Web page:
Mental illness and drug abuse co-occur at high rates, the journal World Psychiatry reports. Co-occurring disorders are best treated by a collaboration of medical and mental health professionals in an integrated treatment model that manages both disorders simultaneously.
An individual’s level of addiction, or chemical dependency on cocaine, will also play a role in the type of drug treatment program chosen. Injecting, snorting, or smoking cocaine may lead someone to be more heavily dependent on the drug than someone who ingests it, and individuals using cocaine in a binge pattern, or large amounts of the drug for a long period of time, may experience heightened dependency levels as well. Using more than one drug or substance at a time can increase overdose and health risks, as well as increase dependency.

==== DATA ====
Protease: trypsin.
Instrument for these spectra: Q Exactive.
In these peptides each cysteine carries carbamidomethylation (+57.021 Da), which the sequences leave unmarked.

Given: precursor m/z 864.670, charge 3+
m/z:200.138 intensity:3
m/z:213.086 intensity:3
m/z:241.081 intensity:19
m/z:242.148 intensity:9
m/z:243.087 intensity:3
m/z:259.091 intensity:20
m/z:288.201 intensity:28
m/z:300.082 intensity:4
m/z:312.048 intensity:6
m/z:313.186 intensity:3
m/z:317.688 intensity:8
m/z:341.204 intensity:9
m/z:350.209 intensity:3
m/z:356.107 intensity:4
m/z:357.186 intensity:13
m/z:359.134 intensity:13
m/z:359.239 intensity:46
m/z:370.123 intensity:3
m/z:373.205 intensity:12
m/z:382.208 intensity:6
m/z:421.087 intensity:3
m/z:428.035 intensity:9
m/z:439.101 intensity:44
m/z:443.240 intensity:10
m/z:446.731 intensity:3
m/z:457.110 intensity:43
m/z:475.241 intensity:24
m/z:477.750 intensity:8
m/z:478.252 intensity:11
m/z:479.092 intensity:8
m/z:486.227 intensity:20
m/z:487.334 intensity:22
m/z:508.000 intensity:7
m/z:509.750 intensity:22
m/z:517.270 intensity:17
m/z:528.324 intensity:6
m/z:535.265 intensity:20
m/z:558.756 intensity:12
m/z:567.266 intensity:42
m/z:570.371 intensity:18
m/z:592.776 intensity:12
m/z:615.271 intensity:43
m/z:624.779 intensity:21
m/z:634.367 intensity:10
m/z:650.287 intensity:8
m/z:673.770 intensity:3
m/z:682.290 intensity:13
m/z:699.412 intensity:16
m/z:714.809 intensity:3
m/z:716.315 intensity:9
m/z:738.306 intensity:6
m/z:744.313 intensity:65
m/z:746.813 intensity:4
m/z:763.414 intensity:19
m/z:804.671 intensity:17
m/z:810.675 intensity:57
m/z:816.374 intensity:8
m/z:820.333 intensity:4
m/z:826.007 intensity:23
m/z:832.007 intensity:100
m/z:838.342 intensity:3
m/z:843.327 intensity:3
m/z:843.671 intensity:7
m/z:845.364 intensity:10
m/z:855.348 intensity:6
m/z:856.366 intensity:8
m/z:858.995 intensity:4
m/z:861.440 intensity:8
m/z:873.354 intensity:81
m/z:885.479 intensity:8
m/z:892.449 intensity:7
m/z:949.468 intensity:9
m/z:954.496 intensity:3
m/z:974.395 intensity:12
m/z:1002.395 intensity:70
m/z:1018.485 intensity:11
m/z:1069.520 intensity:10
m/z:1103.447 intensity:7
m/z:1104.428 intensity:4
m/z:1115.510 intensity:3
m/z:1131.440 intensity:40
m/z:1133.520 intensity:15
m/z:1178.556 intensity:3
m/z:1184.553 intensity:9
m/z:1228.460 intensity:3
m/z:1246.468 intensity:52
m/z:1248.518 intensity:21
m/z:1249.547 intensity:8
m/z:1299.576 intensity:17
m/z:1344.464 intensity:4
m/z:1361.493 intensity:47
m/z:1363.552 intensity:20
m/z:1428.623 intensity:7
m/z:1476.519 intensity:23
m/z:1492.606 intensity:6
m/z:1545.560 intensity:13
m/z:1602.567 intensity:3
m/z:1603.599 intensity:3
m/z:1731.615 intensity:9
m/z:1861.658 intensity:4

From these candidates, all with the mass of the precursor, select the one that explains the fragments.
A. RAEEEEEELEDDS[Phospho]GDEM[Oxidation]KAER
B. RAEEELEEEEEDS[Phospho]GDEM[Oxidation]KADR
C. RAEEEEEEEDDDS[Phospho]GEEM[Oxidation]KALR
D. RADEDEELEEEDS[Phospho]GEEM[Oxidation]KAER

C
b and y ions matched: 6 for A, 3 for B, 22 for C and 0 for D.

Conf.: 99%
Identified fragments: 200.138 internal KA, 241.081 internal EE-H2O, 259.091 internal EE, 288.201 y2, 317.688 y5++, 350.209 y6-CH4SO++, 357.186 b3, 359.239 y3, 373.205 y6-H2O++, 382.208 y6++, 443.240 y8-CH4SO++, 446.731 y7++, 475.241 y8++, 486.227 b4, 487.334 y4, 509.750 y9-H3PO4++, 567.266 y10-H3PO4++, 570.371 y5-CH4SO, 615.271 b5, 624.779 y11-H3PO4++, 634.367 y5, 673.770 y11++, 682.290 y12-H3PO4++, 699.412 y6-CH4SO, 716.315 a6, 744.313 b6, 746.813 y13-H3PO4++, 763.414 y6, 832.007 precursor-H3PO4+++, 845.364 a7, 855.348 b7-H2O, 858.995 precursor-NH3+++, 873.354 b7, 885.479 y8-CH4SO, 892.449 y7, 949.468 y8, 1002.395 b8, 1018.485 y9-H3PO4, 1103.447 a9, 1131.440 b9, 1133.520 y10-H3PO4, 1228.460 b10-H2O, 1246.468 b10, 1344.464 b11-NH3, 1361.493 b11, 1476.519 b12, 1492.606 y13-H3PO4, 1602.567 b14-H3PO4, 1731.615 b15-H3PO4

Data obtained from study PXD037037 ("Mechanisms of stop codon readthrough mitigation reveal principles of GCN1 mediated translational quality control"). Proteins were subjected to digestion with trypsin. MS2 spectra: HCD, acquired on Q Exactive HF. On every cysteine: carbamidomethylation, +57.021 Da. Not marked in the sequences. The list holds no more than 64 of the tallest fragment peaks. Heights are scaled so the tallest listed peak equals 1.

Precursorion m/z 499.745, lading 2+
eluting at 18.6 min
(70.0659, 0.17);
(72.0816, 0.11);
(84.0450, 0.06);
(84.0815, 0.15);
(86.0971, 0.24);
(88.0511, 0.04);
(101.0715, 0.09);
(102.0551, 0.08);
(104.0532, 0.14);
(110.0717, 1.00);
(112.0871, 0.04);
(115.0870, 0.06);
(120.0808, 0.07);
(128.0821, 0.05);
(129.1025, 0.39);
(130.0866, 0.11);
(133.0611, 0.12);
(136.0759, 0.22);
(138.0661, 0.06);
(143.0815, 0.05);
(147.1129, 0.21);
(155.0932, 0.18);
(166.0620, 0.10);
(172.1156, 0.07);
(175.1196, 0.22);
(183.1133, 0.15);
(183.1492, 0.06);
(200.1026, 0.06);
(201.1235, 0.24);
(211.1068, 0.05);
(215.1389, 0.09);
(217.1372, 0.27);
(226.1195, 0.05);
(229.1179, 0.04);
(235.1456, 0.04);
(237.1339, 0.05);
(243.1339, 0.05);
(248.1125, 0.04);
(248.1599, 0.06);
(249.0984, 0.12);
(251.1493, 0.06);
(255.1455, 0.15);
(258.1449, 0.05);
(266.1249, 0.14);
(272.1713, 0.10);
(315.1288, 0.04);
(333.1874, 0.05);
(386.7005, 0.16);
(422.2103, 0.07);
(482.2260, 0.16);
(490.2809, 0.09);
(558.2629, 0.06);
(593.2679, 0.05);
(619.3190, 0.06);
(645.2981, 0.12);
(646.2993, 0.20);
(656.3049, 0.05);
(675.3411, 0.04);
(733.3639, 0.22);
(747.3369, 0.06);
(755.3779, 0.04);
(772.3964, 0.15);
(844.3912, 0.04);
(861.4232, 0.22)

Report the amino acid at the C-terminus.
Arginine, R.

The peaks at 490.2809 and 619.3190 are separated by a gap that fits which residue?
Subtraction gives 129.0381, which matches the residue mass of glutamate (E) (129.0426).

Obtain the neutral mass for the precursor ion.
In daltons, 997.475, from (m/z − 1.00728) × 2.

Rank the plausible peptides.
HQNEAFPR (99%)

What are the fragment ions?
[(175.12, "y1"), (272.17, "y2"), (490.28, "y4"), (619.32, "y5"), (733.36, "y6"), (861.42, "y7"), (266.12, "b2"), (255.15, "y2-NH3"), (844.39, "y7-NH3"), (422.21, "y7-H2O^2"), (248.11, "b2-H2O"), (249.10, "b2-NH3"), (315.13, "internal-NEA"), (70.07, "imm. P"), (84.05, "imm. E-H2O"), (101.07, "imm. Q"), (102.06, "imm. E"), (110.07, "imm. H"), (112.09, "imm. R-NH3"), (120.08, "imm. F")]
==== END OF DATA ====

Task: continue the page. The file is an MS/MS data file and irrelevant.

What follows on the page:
There are currently no medications specifically approved for the treatment of cocaine addiction, although research is ongoing. Some pharmacological approaches may be useful, as the epilepsy medication Topamax (topiramate) seems promising in reducing cravings, as evidenced by a study published in the journal JAMA Psychiatry.
Medications may also be beneficial during medical detox, which may be the first stage of a cocaine treatment program. Medical detox involves removing the drug from the brain and body in a safe and secure environment that provides around-the-clock mental health and medical supervision. Medications may serve to reduce emotional withdrawal symptoms, stabilize moods, and decrease suicidal ideations.